A Review of "La Femme Nikita"

by Ben Best

As described in My Relationship with Fiction I have read or watched little fiction since my teens, compared to the average person. Two exceptional television series I have watched as an adult have been "Sex and the City" and "La Femme Nikita". "Sex and the City" interested me mainly because of the snappy, clever dialogues, the bold exposure of rarely-discussed sexual subjects and the well-developed characters who gave me a feeling of being a friend.

"La Femme Nikita" too is extremely good on sharp dialogue and strong characterization. But it is also extremely strong on plot. In fact, it has provoked me to think more about what plot actually is and how it is created. For the most part each episode is highly imaginative, with a different theme from the others — and the context or backdrop is itself quite unusual.

"La Femme Nikita" is something of a parody of corporate/bureaucratic culture. There is conspiracy amongst the staff [Nikita, Michael, Birkoff and Walter] against management [Paul ("Operations") and Madeline] — and vice-versa. Nonetheless, at some time everyone seems to betray everyone else or, conversely, makes unusual alliances. The organization they all work for is called "Section One" — a rogue American intelligence agency dedicated to fighting terrorists, but also dedicated to becoming an autonomous power (management's dedication).

As far as anyone in the outside world is concerned, all the staff & management of Section One are non-persons — legally dead. Management has the power to kill ("cancel") insubordinate or incompetent staff. All are prisoners in the sense that to attempt escape from Section One would guarantee cancellation. The characters are "free" to roam the world on missions, but body implants and satellite tracking make their whereabouts knowable (there is inconsistency about this — whether they can be tracked or not depends on the particular plot of the episode).

Management sometimes goes to unusual lengths to extinguish the love affair between Michael & Nikita in the belief that sex & love interfere with work — wanting all staff to be fully obedient automatons who know no feeling but fear of management and desire to serve. In different periods Michael & Nikita obey orders to marry people who are believed to be connected to terrorists. Michael is married for years to a daughter of a terrorist (without telling Nikita) and has a son to whom he becomes deeply attached. Nonetheless, Michael & Nikita have personal difficulties in their relationship from time-to-time unrelated to the efforts of management. In one episode Nikita says to Michael, "Do you want my opinion or my blind obedience?" At other times Nikita says that she doesn't know who she is anymore, or what she really feels. Michael goes through similar problems, sometimes related to love for his son or (on one occasion) his own desire for power.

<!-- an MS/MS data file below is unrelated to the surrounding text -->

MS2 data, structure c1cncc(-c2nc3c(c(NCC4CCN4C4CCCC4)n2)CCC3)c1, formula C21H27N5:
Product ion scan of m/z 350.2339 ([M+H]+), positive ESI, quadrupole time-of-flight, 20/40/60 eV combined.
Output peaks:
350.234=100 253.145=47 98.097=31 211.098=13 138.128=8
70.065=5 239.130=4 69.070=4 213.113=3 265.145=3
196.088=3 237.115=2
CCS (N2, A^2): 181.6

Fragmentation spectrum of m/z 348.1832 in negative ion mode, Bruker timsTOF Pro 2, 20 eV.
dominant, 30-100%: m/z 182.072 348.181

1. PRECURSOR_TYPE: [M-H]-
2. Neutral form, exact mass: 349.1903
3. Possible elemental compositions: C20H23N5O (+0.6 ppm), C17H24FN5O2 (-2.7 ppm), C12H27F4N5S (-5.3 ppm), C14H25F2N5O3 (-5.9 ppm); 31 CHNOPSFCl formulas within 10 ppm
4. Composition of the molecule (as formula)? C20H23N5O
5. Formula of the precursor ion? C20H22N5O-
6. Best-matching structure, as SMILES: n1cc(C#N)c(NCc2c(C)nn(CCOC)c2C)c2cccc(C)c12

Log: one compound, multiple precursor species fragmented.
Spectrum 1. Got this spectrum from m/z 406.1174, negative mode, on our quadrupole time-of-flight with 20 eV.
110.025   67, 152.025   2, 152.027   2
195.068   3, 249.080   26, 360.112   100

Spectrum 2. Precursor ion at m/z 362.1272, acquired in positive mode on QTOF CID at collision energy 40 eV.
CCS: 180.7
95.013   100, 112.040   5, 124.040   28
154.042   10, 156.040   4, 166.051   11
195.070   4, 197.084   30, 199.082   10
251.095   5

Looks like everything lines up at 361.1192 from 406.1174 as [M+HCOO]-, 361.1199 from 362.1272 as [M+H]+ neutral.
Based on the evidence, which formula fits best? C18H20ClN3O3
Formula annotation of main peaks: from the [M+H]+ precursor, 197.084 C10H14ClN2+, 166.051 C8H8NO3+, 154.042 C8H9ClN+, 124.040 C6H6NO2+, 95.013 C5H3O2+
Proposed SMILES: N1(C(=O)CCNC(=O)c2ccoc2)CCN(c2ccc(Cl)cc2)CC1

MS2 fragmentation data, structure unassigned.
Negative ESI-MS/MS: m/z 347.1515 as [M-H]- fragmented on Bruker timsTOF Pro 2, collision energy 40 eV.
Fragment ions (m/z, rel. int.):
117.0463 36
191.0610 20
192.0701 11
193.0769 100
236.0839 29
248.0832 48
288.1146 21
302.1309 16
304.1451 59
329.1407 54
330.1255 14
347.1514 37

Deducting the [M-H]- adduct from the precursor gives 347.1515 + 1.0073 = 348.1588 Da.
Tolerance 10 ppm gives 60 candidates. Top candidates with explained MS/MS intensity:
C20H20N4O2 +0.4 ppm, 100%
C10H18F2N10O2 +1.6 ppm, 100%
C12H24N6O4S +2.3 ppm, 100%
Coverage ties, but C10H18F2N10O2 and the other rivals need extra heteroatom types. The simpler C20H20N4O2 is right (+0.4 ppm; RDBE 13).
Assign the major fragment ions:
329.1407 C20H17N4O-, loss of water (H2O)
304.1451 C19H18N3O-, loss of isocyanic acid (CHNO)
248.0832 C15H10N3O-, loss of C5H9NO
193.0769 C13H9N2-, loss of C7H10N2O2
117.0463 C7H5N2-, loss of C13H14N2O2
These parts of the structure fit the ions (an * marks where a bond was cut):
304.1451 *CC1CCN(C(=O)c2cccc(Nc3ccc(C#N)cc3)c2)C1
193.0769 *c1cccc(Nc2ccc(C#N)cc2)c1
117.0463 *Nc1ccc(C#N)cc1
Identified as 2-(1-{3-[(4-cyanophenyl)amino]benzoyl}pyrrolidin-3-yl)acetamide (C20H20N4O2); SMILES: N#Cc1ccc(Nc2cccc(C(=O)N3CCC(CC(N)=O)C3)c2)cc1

All of the characters have a capacity for cold-blooded, brutal ruthlessness — including Nikita (the curvacious, attractive leading lady — "cherchez la femme" — although an episode often features another of the protagonists). Nonetheless, for certain sympathetic characters Nikita goes to ridiculous extremes of risking her own life to save those persons. Nikita (closely followed by Walter & Birkoff) is the least inclined to deceive of all the protagonist staff, whereas management shows no limits to a willingness to engage in deceit & manipulation. But Nikita does plenty of lying & manipulating — mostly for a good cause, but sometimes not. As a study of the logic of deceit & manipulation "La Femme Nikita" reflects the fascination that led me to write my history book Schemers in the Web: Spy versus spy, intelligence versus counterintelligence and a "wilderness of mirrors". Who or what can you trust? What is real, about others and about myself? Lost in a sea of lies...

At its best the program presents scenes of fascinating intrigue with unexpected resolutions. There are hard moral dilemmas — lies versus lives, the lives of many versus the lives of a few, and the life of one's child versus the life of one's lover. These are choices some of us would rather not think about, much less have to make. Unusual technologies are explored in unusual situations. There is much that is intelligent & delightfully unpredictable.

There is not much violence for the sake of violence. Although there is a torture chamber ("containment") which is used in nearly every episode, we usually see the results rather than the gory details. (Suggestion can be more evocative than depiction.) Enemies are often faceless non-entities who are killed with a single shot. Part of the poor credibility of the show is the way protagonists regularly go through barrages of gunfire without being hit while killing countless enemies — each with a single shot.

Although some plots can be brilliantly clever, others rely on cheap tricks for resolution, like the creation of duplicates or a character waking-up from a dream. Worse, some scenes have no purpose other than to deceive the audience — they make no sense otherwise, insofar as the characters are not deceiving each other.

Rarely is there a happy ending. If plot involves creating problems, conflict, tension and stress for the audience, the best that can be said is that the sense of stress is somewhat relieved by the resolution of the plot. But it is simply a lessening of discomfort. The stress & discomfort can get very high, so the effect of the lessening may nonetheless be considerable.

For online summaries of all the episodes of "La Femme Nikita", see: La Femme Nikita Index of Summaries. Pictures of the leading characters can be found at The Main Players of Section One. An insightful and funny parody of the program can be found at All SciFi.